Optimal - The Blog

December 10, 2021

How Prescribing Exercise from a Functional Medicine Perspective Affects Blood Chemistry Results

A body at rest tends to stay at rest, and a body in motion tends to stay in motion. Newton’s first law of motion should be recited daily!

Although it’s not always apparent, what we do on the outside affects what happens on the inside.

Adopting a moderate- to vigorous-intensity exercise program can help “tune up” the body physically and metabolically. Too little won’t be enough and too much can cause wear, tear, and inflammation. But doing nothing at all is a prescription for metabolic dysfunction.

For starters, inactivity is associated with an increase in central obesity which in turn is associated with increased inflammation, atherosclerosis, endothelial dysfunction, insulin resistance, and dyslipidemia. 

Fortunately, exercise can have the opposite effect, reducing abdominal obesity and the inflammatory and cardiometabolic biomarkers associated with it.   

The CDC states:

"The evidence is clear—physical activity can make you feel better, function better, and sleep better. Even one session of moderate-to-vigorous physical activity reduces anxiety, and even short bouts of physical activity are beneficial. Being physically active also fosters normal growth and development, improves overall health, and can reduce the risk of various chronic diseases."

As a matter of fact, researchers conclude that inactivity is a significant cause of chronic disease and exercise can be considered primary prevention.  Physical inactivity is considered a contributing cause of 35 chronic disorders including:

  • Bone disorders

  • Cancer

  • Cardiovascular disease

  • Cognitive dysfunction

  • Connective tissue disorders

  • Diabetes, type 2 and pre-diabetes

  • Gastrointestinal disorders

  • Insulin resistance

  • Kidney disorders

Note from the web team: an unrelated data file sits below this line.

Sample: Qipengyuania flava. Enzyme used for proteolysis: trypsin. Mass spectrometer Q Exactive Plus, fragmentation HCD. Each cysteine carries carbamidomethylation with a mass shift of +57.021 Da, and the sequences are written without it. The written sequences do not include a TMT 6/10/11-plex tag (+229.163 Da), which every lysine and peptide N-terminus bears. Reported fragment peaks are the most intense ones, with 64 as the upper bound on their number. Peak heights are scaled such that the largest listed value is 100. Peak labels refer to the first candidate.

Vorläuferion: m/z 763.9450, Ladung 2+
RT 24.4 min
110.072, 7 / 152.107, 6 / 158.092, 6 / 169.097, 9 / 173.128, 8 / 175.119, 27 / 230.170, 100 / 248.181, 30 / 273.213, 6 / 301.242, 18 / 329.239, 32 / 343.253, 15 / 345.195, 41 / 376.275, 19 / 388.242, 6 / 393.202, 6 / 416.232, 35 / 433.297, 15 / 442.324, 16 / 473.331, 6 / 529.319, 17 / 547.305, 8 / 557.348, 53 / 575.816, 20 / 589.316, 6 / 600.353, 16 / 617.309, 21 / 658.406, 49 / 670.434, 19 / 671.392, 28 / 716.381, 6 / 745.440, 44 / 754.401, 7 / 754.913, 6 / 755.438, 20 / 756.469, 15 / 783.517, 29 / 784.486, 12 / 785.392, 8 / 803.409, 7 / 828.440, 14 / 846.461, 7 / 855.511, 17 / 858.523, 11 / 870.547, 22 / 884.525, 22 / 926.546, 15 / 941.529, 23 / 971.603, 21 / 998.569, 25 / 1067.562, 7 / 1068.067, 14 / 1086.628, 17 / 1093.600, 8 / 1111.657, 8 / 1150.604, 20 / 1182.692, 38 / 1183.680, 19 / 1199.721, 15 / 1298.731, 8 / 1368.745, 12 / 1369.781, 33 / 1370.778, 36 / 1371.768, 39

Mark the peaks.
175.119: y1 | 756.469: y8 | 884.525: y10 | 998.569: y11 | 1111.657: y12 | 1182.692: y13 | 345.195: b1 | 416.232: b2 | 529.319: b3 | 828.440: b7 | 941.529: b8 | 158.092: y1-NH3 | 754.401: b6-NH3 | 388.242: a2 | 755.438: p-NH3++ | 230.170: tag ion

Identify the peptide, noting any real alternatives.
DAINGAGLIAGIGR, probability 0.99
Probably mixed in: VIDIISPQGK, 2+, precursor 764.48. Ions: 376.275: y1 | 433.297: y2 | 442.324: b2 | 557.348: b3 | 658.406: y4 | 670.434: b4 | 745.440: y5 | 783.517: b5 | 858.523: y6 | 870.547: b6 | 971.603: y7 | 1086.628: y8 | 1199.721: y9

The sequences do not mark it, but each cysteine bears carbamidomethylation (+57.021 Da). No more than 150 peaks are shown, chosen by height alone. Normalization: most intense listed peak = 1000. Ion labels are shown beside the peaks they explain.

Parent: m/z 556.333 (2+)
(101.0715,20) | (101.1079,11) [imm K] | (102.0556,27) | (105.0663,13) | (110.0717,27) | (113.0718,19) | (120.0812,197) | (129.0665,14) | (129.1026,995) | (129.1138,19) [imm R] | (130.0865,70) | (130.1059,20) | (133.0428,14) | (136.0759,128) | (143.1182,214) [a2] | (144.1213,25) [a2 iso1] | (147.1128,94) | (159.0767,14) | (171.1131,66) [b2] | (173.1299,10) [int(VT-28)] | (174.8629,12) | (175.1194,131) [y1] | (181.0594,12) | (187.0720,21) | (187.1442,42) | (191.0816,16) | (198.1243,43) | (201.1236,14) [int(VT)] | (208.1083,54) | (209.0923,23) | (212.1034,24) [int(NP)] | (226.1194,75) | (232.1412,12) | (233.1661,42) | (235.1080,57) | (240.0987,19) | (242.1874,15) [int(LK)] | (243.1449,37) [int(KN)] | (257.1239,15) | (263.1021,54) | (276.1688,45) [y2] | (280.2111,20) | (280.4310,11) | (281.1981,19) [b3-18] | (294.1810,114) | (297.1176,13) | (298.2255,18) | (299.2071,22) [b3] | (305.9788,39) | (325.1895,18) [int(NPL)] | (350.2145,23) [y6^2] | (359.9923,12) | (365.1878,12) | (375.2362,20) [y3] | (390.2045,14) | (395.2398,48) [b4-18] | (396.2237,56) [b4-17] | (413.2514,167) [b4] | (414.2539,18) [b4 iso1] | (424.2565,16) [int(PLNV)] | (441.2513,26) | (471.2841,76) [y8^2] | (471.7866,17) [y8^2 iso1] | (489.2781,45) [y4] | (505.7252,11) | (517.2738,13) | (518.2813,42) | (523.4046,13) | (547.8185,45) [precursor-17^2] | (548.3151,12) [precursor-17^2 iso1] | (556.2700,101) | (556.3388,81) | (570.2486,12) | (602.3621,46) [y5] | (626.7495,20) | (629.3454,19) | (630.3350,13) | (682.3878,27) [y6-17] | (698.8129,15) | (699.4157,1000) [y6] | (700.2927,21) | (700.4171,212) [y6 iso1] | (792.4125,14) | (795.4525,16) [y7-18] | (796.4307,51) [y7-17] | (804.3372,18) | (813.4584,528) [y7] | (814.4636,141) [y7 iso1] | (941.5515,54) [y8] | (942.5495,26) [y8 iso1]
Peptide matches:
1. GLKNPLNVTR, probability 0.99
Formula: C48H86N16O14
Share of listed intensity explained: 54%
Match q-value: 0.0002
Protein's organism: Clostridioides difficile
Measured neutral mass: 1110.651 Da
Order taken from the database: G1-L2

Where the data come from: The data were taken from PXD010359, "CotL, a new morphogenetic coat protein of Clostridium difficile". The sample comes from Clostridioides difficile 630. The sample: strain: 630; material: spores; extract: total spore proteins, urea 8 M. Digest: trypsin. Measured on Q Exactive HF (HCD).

• Metabolic syndrome

  • Non-alcoholic liver disease

  • Obesity

  • Pulmonary disorders

  • Reproductive disorders 

Fortunately, positive effects of exercise can translate into tangible improvement in blood chemistry biomarkers:

  • Improved blood glucose regulation, decreased fasting blood glucose, insulin, and HbA1C
  • Improved blood lipids, decreased triglycerides, increased HDL-C
  • Decreased inflammatory markers, hs-CRP, TNF-alpha
  • Increased adiponectin 
  • Increased thyroid hormones and decreased TSH 
  • Exercise can also help reduce blood pressure

Optimal exercises

  • Aerobic exercises (moderate to vigorous)
  • Aquatic exercise, vigorous
  • Resistance training
  • Strength training
  • Walking (brisk)
  • Weight-bearing

CDC. How much physical activity do adults need? [https://health.gov/sites/default/files/2019-11/PAG_MYW_Adult_FS.pdf]

Timing and intensity of exercise

Timing of exercise sessions may have some influence on serum biomarkers as well:

  • Exercising before a high-fat meal may improve blood lipids postprandially. 
  • Exercising after a meal may improve glycemic response, especially for those with compromised glucose regulation.
  • Afternoon exercise may be preferable to morning exercise for those with type 2 diabetes for optimal blood glucose control.

Interval training and moderate-intensity exercise have an anti-inflammatory effect. However, prolonged high-intensity activities like marathon running can increase inflammation and oxidative stress.

Excessive strenuous exercise can even increase biomarkers associated with cardiac injury, pulmonary embolism, or heart failure (e.g., cTnT, hs-cTnT, cTnI, NT-proBNP, BNP, and d-dimer). 

Therefore, practitioners must review their patients’ exercise habits during a comprehensive clinical assessment to be sure that strenuous exercise isn’t contributing to abnormal biomarker results.        

Optimal Takeaways:

  • Exercise is a prescription for reducing chronic disease risk and improving health and longevity.
  • Consistent moderate-intensity exercise can help improve biomarkers, glucose regulation, lipid metabolism, and inflammation.
  • A total of at least 75-150 minutes of moderate to vigorous activity is ideal, coupled with resistance/strength training.
  • Walking briskly after meals for 20-60 minutes can help improve blood glucose regulation.
  • Exercising prior to a high-fat meal can improve blood lipid profiles post prandially.
  • Exercise goes hand in hand with healthy eating habits. 
  • A comprehensive program can reduce cardiometabolic risk factors including body weight, percent body fat, blood pressure, resting heart rate, serum glucose, blood lipids, hs-CRP, and insulin.
Tag(s): Treatment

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